What’s her secret to her youth? You will be surprised: having Coke, ice cream and cake, and a strong faith in God by starting her day with prayers.
Happy Birthday Super Lola!
MEAL DELIVERY For Toronto East Seniors
Heart to Home Meals launches new franchise for Canada’s fastest growing demographic
TORONTO–A unique food service for seniors is now available in the eastern part of Canada’s largest city. Starting on Monday March 13, door-to-door delivery for Heart to Home Meals is available in Toronto East.
The new franchisees are Kate and Jerome Ubalde. “We wanted to find a franchise that benefits our community, as well as being a great business opportunity” said Kate Ubalde.
Kate and Jerome emigrated from The Philippines in 2008 after the family was relocated by Jerome’s employer. Kate worked as a doctor in her native country and by nature wanted to find an opportunity working in the service-caring industry.
“We did a lot of homework to find something that would be the right fit for us,” said Kate, “and the more we found out about Heart to Home Meals, the better it felt.”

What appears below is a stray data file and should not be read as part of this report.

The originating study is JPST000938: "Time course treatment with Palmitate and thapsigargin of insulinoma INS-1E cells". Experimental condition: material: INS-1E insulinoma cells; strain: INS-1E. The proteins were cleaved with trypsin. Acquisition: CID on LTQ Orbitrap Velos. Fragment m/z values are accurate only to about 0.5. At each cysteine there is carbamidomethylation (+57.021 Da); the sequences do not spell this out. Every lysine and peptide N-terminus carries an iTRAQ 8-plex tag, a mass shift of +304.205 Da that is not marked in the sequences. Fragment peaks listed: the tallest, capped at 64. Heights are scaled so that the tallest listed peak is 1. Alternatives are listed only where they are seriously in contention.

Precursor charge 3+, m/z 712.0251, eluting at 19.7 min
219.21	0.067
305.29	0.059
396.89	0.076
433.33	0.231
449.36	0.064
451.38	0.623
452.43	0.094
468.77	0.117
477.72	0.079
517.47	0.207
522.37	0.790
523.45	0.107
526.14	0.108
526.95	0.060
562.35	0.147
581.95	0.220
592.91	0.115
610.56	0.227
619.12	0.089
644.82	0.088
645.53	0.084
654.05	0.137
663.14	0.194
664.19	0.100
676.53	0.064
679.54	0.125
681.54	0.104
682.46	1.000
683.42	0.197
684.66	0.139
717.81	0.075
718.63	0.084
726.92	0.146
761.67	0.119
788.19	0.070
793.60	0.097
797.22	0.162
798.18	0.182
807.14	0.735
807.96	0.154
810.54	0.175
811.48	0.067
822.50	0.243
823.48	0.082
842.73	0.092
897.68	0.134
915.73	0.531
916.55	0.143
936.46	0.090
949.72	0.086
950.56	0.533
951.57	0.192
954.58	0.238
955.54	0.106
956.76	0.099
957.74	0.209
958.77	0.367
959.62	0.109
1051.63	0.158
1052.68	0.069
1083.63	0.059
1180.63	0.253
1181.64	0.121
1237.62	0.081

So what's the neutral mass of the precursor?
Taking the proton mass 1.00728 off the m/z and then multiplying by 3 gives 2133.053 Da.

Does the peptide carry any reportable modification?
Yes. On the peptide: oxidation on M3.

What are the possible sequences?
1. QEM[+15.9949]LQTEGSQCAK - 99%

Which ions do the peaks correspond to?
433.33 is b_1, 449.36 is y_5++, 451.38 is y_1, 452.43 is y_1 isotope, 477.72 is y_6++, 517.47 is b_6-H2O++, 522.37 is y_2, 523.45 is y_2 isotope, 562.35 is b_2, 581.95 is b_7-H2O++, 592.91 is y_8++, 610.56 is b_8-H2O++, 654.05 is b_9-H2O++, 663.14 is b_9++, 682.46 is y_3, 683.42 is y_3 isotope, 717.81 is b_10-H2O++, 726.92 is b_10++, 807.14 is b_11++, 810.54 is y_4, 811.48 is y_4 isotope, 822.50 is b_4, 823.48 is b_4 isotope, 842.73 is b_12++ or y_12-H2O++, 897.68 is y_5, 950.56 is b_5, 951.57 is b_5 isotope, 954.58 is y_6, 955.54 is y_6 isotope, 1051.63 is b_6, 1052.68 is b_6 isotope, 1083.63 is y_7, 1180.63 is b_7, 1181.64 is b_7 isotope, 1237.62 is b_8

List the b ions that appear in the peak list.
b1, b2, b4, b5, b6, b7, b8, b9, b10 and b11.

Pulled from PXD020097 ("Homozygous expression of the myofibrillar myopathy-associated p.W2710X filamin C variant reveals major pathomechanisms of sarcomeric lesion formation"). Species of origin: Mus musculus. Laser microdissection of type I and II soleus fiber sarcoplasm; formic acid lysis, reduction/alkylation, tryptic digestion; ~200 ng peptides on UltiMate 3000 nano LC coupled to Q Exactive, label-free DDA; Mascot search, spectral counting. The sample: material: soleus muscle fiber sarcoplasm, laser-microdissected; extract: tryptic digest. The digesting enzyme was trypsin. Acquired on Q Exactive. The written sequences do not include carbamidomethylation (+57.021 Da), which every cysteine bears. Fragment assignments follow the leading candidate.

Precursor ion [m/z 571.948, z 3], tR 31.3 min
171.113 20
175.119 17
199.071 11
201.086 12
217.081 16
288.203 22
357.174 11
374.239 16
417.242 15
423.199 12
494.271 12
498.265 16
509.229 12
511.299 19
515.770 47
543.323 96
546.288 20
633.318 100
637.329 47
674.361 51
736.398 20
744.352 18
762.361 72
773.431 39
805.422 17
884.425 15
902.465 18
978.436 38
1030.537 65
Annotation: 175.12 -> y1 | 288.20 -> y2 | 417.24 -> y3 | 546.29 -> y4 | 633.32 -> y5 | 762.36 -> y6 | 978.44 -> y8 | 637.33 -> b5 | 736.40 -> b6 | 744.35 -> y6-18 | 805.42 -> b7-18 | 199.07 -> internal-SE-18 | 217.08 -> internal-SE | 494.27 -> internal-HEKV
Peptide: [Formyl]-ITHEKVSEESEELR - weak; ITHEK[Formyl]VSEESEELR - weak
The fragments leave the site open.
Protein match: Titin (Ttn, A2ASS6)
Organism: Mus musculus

According to the President of Heart to Home Meals, Michael Gazer, demand for the meals is soaring but he insists franchisees look beyond the bottom line. “We are going into the homes of people who rely on us, so it is important for everybody in our company to understand we are more than a food delivery service.”
According to Statistics Canada, the number of people 65 and older will double to 9.6 million, nearly a quarter of Canada’s total population, by 2031. And most surveys suggest, many seniors want to live independently.